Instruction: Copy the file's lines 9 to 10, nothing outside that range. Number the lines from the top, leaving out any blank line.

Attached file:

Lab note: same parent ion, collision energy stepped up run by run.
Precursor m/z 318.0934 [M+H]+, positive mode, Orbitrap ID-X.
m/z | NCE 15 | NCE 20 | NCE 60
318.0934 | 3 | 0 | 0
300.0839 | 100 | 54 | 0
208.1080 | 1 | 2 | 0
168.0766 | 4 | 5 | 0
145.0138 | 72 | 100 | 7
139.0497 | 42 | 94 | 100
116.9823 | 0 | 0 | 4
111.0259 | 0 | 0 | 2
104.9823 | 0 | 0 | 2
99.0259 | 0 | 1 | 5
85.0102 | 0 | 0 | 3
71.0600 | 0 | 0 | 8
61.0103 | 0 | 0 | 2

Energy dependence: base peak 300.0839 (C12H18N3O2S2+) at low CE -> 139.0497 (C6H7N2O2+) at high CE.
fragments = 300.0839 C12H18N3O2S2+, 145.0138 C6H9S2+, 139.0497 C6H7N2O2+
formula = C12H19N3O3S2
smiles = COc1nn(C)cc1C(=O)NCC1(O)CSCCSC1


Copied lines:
139.0497 | 42 | 94 | 100
116.9823 | 0 | 0 | 4